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In the UK, voting is not only in Scotland

In the UK, voting is not only in Scotland

Today, Thursday May 6, much of the UK is voting for regional parliaments (in Scotland and Wales), mayors (like London) and thousands of local officials. In other words, the largest elections are held after the British Parliament elections, which is why newspapers call it “Big Thursday”, referring to the term used in American politics to refer to the day when voting takes place in many people. It states simultaneously during the Democratic and Republican primaries (in this case it falls on Tuesday, not Thursday, and is called “Super Tuesday”).

The most important and long-awaited election that has been commented on today is undoubtedly the one for the renewal of Parliament in Scotland. It’s so important not because of uncertainty about who will win – opinion polls show the current pro-European Prime Minister’s SNP and center-left Nicolas Sturgeon as the preferred candidate – but rather because of uncertainty about the gap between the first and second parties. If the Scottish National Party wins massively, the Sturgeon government will almost certainly ask the UK central government, led by Prime Minister Boris Johnson, to hold a new referendum on Scottish independence after the one that failed in 2014.

Also read: Will Thursday’s elections bring Scotland closer to independence?

Recently, SNP has experienced a significant decrease in consensus due to its complication Political scandal It dates back to 2018, but we started talking about it again between February and last March; According to opinion polls, it was mainly the Scottish division of the Labor Party and the Greens that took advantage of this.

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But, as mentioned, voting is not only in Scotland.

Elections in Wales
Also in Wales, as in Scotland, there is a vote to renew the local parliament, “Snead,” which has 60 members. Currently, the Welsh Labor Party, which has 29 seats in Parliament, rules with a slim majority thanks to two additional seats secured with the support of a small party and an independent member of parliament. The government is led by Labor Prime Minister Mark Drakford.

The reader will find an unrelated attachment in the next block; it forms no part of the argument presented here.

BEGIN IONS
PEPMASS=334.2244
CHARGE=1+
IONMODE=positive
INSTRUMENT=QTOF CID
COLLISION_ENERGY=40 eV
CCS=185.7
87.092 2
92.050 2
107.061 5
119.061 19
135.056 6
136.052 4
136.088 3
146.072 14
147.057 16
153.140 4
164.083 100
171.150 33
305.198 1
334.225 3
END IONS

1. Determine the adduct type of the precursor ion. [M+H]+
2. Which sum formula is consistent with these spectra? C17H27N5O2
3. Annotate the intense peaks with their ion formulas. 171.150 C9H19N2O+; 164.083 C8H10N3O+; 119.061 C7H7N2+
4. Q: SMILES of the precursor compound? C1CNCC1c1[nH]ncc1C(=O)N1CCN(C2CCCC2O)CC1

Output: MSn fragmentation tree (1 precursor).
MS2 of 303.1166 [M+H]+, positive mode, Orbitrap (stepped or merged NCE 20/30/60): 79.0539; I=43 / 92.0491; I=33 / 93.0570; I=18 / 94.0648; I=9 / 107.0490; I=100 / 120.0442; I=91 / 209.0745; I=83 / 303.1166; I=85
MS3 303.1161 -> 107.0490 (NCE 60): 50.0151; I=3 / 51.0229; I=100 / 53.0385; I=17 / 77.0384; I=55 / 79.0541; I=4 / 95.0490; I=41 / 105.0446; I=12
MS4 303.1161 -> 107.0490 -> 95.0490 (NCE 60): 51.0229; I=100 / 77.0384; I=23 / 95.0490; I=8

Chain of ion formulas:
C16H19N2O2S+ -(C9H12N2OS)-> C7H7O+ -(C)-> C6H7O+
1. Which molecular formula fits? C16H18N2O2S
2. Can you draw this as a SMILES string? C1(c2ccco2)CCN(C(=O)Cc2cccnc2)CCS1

The two largest opposition parties are the Conservative Party, which has 10 seats in Parliament, and the Wales-friendly Plaid Cymru, which has another 10.

Polls give Labor an edge, also thanks to Drakford’s generally well-received handling of the pandemic. However, there are many seats in the balance and it is not certain that the ruling party will be able to govern without having to pursue complex alliances.

Mayor of London
Among the thirteen mayors to be elected today, there is also the mayor of London, who among the candidates is Sadiq Khan, mayor of the current Labor Party in the British capital.

Although conservative consensus has increased nationally in recent months, thanks to the successes of Johnson’s vaccination campaign above all, Khan is firmly advancing (48%): if he does not exceed 50% of the vote in the first round, however, he will have to go to Ballot paper. His main opponent is Governor Sean Bailey who is currently around 29 percent. In total, 20 candidates presented themselves.

Elections in England
In England, 143 local governments are voted: they have jurisdiction over smaller areas of territory and are responsible for education, transportation, the environment, property taxes, and other matters specific to smaller areas, among others. In all, about 5,000 representatives will be elected to local councils.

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Elections in Hartlepool
Today we also vote in Hartlepool, which has a population of around 90,000, in the north-east of England. These are elections of national significance: they elect a member to the UK Parliament and can be compared to our “by-elections” (held to elect a representative in a seat that has remained vacant for some reason).

Hartlepool could become an unexpected victory for Boris Johnson and the Conservatives, who seem to have an advantage despite the fact that the seat has belonged to the Labor Party since 1974. In general, it is unusual for a party to win a seat against the party that it has already occupied in such an election, But the conservative consensus in Hartlepool can be explained by the fact that Brexit, which is popular with conservatives in particular, was supported with 70 percent of the vote here in 2016.